Go There is a feature in which our writers tell you about tourist attractions and other places of interest around the city.
Our city might never match the multicultural chic of Cannes or the spectacular scenery of Park City, Utah, but that wonâ€™t stop it from holding the tenth iteration of the Founderâ€™s Day Film Festival (FFF), August 3-6, at Old State Fairgrounds Park.
This decade-long tradition of showing films both celebrated and obscure on a giant temporary screen erected on the cityâ€™s south side was nearly canceled due to the announcement that the 1915 D.W. Griffith silent classic The Birth of a Nation would lead off the festival lineup on Friday, August 3rd. Long hailed as a innovative masterpiece, the film is also reviled for its depiction of Civil War era African-Americans as either cowering simpletons or predatory animals. Acrimonious exchanges between the Department of Parks and Recreation and local civil rights groups made news throughout the winter, ceasing only when City Historian Clara McNee stepped in to offer a compromise deemed acceptable by both sides.
Thus The Birth of a Nation will be shown as scheduled, but will be preceded by the documentary Glory Road: The Legacy of the African-American Motorcyclist (2005) at 7:30 pm, and followed at 11 pm by a 21st century take on the Civil War, Ronald F. Maxwellâ€™s 2003 film Gods and Generals, starring Robert Duvall as General Robert E. Lee. The park will remain open until 3 am to accommodate the prodigious length (3 hours, 51 minutes) of this film. The 1915 silent film will also be accompanied by helpful subtitles, explaining the liberties taken with the historical record and putting the obvious and overt racism into context.
The theme for Saturdayâ€™s lineup is â€˜Overlooked Classicsâ€™ and features Ginger Rogers, David Niven and Charles Coburn in 1939â€™s Bachelor Mother at 7:30 pm and the film noir sleeper Raw Deal (1948) starring Dennis O’Keefe, Claire Trevor and (a pre-Perry Mason) Raymond Burr at 9 pm.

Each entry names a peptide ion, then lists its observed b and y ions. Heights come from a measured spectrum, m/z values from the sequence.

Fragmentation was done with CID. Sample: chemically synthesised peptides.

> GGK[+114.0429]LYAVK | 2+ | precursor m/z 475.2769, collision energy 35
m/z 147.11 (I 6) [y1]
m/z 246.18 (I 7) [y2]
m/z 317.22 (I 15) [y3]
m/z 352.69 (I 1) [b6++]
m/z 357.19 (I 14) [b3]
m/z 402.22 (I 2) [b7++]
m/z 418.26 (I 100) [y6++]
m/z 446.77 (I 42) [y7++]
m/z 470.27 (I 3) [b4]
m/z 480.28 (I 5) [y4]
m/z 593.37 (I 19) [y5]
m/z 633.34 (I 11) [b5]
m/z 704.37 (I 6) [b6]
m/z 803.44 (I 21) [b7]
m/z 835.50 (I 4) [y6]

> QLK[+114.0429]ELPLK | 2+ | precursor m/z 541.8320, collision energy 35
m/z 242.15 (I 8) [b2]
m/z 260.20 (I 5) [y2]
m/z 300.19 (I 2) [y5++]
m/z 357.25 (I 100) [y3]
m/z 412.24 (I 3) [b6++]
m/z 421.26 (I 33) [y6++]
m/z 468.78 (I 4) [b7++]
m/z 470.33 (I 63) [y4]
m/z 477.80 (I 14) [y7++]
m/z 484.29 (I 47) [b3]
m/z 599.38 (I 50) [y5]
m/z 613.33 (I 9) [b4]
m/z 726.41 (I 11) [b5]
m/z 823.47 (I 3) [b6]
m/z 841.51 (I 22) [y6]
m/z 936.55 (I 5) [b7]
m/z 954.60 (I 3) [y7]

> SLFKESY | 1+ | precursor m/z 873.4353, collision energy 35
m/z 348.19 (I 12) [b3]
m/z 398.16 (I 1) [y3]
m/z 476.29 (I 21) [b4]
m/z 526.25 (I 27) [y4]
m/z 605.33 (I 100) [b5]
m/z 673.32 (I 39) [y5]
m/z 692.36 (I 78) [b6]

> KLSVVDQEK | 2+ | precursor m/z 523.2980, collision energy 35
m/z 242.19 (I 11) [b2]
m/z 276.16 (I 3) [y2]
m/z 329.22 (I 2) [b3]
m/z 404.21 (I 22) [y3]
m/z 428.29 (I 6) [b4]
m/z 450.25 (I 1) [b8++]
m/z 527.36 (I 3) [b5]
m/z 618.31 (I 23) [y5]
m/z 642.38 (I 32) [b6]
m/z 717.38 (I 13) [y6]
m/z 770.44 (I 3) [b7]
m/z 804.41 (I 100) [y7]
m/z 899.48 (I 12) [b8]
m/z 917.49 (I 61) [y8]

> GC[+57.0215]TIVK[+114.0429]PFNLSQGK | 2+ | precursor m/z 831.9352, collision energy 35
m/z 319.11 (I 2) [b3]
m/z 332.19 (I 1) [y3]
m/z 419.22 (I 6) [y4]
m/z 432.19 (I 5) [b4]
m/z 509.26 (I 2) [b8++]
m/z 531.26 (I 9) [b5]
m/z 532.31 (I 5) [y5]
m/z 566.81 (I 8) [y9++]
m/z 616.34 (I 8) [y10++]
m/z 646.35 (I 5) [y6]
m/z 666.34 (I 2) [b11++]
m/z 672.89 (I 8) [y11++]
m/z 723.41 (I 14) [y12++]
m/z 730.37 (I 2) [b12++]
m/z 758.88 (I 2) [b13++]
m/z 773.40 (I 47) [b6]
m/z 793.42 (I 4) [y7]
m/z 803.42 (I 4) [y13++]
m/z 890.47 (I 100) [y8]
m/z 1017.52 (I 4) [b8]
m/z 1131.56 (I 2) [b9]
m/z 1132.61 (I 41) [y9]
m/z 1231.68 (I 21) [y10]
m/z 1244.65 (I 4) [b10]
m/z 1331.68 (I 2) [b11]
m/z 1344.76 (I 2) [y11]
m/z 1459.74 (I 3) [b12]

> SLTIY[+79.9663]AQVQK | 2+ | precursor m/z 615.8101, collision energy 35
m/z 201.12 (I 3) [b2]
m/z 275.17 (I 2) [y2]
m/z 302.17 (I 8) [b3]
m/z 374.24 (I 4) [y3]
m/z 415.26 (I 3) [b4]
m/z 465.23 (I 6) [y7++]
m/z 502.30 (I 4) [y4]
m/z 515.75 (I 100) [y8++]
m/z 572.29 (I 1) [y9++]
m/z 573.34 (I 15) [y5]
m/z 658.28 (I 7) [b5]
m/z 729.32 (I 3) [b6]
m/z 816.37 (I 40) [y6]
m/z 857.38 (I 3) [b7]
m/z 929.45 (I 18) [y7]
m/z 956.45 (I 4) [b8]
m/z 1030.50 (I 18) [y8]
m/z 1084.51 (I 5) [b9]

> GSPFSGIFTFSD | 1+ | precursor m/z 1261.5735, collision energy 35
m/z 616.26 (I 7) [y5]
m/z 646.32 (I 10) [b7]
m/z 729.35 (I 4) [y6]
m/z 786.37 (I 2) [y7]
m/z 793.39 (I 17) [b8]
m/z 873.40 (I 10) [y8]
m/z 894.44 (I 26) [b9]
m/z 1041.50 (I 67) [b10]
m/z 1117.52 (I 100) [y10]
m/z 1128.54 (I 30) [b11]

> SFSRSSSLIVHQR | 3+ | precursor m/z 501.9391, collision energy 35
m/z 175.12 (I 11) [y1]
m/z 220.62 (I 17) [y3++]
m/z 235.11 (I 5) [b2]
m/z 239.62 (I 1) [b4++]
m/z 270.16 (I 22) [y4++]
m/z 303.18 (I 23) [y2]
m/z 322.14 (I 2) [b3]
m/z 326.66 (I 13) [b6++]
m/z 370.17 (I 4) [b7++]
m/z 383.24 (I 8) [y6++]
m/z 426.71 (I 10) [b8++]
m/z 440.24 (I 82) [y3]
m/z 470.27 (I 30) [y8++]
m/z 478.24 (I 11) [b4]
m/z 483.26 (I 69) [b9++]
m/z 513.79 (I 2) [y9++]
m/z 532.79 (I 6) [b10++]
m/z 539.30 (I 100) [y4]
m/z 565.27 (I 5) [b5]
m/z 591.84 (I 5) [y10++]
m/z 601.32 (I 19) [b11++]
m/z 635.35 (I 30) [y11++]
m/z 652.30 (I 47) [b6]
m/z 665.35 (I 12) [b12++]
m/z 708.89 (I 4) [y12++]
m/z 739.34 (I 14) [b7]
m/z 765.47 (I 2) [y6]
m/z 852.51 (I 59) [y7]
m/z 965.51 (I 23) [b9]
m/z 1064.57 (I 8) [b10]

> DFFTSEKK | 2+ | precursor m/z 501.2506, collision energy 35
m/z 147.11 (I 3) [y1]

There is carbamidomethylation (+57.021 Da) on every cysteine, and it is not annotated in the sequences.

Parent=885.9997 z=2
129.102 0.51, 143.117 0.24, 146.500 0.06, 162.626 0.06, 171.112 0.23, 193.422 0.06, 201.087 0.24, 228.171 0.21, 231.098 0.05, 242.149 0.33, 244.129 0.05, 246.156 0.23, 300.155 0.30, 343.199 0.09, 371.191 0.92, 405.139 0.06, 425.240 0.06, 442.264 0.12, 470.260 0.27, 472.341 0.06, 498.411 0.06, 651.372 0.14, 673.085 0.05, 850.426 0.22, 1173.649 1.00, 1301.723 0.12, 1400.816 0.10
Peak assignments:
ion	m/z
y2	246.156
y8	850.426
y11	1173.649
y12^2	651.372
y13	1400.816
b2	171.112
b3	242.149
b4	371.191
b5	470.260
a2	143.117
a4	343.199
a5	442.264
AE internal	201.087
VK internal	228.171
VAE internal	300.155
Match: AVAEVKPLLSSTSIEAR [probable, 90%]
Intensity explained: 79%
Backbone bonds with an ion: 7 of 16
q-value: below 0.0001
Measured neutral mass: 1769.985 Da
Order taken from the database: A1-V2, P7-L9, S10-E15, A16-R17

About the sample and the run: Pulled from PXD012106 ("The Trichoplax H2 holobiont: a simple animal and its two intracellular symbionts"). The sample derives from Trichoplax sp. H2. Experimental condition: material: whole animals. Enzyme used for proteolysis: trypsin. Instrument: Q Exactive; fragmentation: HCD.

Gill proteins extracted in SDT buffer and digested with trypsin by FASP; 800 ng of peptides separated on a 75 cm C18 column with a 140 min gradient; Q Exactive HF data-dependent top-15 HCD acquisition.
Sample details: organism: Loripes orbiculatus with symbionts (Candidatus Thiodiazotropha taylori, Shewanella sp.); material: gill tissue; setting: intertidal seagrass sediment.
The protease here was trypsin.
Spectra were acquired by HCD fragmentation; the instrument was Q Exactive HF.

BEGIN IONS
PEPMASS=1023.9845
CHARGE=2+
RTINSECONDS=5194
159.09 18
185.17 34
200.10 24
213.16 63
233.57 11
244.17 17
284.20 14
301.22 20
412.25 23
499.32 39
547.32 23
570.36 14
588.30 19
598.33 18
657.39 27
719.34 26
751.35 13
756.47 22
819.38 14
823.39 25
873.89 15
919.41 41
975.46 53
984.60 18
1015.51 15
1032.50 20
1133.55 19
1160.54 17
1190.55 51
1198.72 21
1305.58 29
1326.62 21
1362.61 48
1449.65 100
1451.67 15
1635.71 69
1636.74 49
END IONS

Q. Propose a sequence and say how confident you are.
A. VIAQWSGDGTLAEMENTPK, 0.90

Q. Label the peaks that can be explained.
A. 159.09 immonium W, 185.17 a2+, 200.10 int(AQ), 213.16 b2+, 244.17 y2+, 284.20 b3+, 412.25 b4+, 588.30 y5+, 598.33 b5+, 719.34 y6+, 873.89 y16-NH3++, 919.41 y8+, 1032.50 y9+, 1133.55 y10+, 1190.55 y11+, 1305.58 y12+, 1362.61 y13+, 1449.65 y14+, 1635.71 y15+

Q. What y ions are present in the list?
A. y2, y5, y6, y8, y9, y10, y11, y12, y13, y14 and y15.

Sunday is â€˜Kids Nightâ€™ at the festival, beginning at 6 pm with the 1972 film The Biscuit Eater, the story of boy and his dog, starring tv’s Johnny Whitaker of Family Affair fame. Lest feline fanciers feel affronted, Disneyâ€™s classic 1964 film The Three Lives of Thomasina, the story of one-third of a catâ€™s typical existential allotment, starring â€˜Danger Manâ€™ Patrick McGoohan, will follow at 8 pm. If instead of our usual unrelenting August heat wave it is raining, the film will be shown inside the Old Fairgrounds Building, with the audience limited (by the Fire Marshall) to the first 277 kids and their parents.
Monday, August 6th is this yearâ€™s celebration of Foundersâ€™ Day. The city was not actually founded in August- in 1977, municipal employees were granted a summer holiday to fall between Independence Day and Labor Day, and so Founder’s Day is officially celebrated on the first Monday of August. Most local companies do not observe the holiday. But, taking advantage of the (almost) holiday, the FFF traditionally presents a day-long festival of short independent films, submitted and adjudicated by the FFF committee, headed by the aforementioned Clara McNee. Attendance is usually sparse. This yearâ€™s films include Memories of My Sister, an emotional tribute to a victim of bulimia, and The History of the Fork a faux-documentary by animated filmmaker John â€˜Sparkyâ€™ Firestone from Pembine, Wisconsin. Mondayâ€™s cinematic line-up begins at approximately 1 pm, immediately at the conclusion of the traditional Founderâ€™s Day re-enactments. Be sure to wear a wide-brimmed hat, as movies shown outdoors at midday are notoriously hard to see and you won’t want to miss a single minute of those animated forks.
– David Andrews